Based on available evidence, we would propose the following. (i) Excesses of glucose and free fatty acids cause insulin resistance in skeletal muscle and damage to the endothelial cell by a similar mechanism. (ii) Key pathogenetic events in this mechanism very likely include increased fatty acid esterification, protein kinase C activation, an increase in oxidative stress (demonstrated to date in endothelium) and alterations in the inhibitor κB kinase/nuclear factor κB system. (iii) Activation of AMP-activated protein kinase (AMPK) inhibits all of these events and enhances insulin signalling in the endothelial cell. It also enhances insulin action in muscle; however, the mechanism by which it does so has not been well studied. (iv) The reported beneficial effects of exercise and metformin on cardiovascular disease and insulin resistance in humans could be related to the fact that they activate AMPK. (v) The comparative roles of AMPK in regulating metabolism, signalling and gene expression in muscle and endothelial cells warrant further study.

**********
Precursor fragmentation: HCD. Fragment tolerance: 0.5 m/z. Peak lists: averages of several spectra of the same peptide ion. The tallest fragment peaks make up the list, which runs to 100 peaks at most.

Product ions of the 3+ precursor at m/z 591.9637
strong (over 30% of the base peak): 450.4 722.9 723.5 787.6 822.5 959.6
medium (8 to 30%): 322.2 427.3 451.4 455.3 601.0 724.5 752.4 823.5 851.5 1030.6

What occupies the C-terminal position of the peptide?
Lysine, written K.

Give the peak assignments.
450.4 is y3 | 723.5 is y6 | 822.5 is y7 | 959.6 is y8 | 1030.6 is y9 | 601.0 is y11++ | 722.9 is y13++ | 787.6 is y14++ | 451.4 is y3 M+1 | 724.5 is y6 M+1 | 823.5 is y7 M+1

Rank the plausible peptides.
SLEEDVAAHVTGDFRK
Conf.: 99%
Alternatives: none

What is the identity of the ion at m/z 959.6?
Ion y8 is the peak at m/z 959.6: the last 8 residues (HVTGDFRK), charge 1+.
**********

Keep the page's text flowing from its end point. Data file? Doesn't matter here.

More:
- acetyl-CoA carboxylase
- fatty acid oxidation
- fuel sensing
- oxidative stress
- protein kinase C
- tumour necrosis factor α
AMPK 2002: 2nd International Meeting on AMP-activated Protein Kinase, a Biochemical Society-sponsored meeting held at University of Dundee, Scotland, 12–14 September 2002
Abbreviations used: ACC, acetyl-CoA carboxylase; AICAR, 5-amino-4-imidazolecarboxamide riboside; AMPK, AMP-activated protein kinase; HUVEC, human umbilical vein endothelial cells; IKK, inhibitor κB kinase; NFκB, nuclear factor κB; PKC, protein kinase C; ROS, reactive oxygen species; TNFα, tumour necrosis factor α; FFA, free (non-esterified) fatty acid.
- Copyright 2003 Biochemical Society